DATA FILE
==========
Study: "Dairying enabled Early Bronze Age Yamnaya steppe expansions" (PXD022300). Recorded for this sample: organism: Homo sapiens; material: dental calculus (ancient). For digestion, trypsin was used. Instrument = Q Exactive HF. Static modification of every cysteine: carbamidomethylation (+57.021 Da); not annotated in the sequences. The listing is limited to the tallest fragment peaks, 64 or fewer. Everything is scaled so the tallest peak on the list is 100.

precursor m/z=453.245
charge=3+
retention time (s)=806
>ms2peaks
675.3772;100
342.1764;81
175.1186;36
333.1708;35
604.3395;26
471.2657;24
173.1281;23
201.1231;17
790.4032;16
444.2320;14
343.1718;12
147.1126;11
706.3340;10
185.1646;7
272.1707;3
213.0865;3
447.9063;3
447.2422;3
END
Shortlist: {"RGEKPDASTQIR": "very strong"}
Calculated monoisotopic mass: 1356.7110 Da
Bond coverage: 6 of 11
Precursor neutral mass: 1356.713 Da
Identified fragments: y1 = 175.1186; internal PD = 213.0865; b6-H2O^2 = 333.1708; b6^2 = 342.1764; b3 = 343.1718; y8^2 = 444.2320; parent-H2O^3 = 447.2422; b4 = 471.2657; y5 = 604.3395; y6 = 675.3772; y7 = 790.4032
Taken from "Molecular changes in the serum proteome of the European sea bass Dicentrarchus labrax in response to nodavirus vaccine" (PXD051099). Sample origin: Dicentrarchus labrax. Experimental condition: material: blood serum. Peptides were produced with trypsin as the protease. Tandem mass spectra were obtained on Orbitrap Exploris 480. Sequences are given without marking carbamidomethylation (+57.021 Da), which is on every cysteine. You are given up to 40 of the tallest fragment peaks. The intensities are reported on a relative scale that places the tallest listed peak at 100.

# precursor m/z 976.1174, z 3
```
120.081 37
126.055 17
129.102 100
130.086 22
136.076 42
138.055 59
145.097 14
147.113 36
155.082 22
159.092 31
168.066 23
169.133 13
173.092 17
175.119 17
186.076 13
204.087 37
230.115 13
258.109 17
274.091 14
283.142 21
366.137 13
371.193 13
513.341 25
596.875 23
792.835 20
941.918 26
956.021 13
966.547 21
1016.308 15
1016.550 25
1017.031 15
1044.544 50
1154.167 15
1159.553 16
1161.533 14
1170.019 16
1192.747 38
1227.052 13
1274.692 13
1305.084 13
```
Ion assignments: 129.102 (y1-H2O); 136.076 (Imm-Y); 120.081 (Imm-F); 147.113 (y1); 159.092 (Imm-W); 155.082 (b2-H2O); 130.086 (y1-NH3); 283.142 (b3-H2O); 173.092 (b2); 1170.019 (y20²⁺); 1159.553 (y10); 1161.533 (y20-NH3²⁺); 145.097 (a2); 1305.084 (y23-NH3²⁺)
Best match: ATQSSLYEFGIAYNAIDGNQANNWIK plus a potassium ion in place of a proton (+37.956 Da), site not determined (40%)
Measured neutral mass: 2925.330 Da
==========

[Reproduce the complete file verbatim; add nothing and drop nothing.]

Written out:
Study: "Dairying enabled Early Bronze Age Yamnaya steppe expansions" (PXD022300). Recorded for this sample: organism: Homo sapiens; material: dental calculus (ancient). For digestion, trypsin was used. Instrument = Q Exactive HF. Static modification of every cysteine: carbamidomethylation (+57.021 Da); not annotated in the sequences. The listing is limited to the tallest fragment peaks, 64 or fewer. Everything is scaled so the tallest peak on the list is 100.

precursor m/z=453.245
charge=3+
retention time (s)=806
>ms2peaks
675.3772;100
342.1764;81
175.1186;36
333.1708;35
604.3395;26
471.2657;24
173.1281;23
201.1231;17
790.4032;16
444.2320;14
343.1718;12
147.1126;11
706.3340;10
185.1646;7
272.1707;3
213.0865;3
447.9063;3
447.2422;3
END
Shortlist: {"RGEKPDASTQIR": "very strong"}
Calculated monoisotopic mass: 1356.7110 Da
Bond coverage: 6 of 11
Precursor neutral mass: 1356.713 Da
Identified fragments: y1 = 175.1186; internal PD = 213.0865; b6-H2O^2 = 333.1708; b6^2 = 342.1764; b3 = 343.1718; y8^2 = 444.2320; parent-H2O^3 = 447.2422; b4 = 471.2657; y5 = 604.3395; y6 = 675.3772; y7 = 790.4032
Taken from "Molecular changes in the serum proteome of the European sea bass Dicentrarchus labrax in response to nodavirus vaccine" (PXD051099). Sample origin: Dicentrarchus labrax. Experimental condition: material: blood serum. Peptides were produced with trypsin as the protease. Tandem mass spectra were obtained on Orbitrap Exploris 480. Sequences are given without marking carbamidomethylation (+57.021 Da), which is on every cysteine. You are given up to 40 of the tallest fragment peaks. The intensities are reported on a relative scale that places the tallest listed peak at 100.

# precursor m/z 976.1174, z 3
```
120.081 37
126.055 17
129.102 100
130.086 22
136.076 42
138.055 59
145.097 14
147.113 36
155.082 22
159.092 31
168.066 23
169.133 13
173.092 17
175.119 17
186.076 13
204.087 37
230.115 13
258.109 17
274.091 14
283.142 21
366.137 13
371.193 13
513.341 25
596.875 23
792.835 20
941.918 26
956.021 13
966.547 21
1016.308 15
1016.550 25
1017.031 15
1044.544 50
1154.167 15
1159.553 16
1161.533 14
1170.019 16
1192.747 38
1227.052 13
1274.692 13
1305.084 13
```
Ion assignments: 129.102 (y1-H2O); 136.076 (Imm-Y); 120.081 (Imm-F); 147.113 (y1); 159.092 (Imm-W); 155.082 (b2-H2O); 130.086 (y1-NH3); 283.142 (b3-H2O); 173.092 (b2); 1170.019 (y20²⁺); 1159.553 (y10); 1161.533 (y20-NH3²⁺); 145.097 (a2); 1305.084 (y23-NH3²⁺)
Best match: ATQSSLYEFGIAYNAIDGNQANNWIK plus a potassium ion in place of a proton (+37.956 Da), site not determined (40%)
Measured neutral mass: 2925.330 Da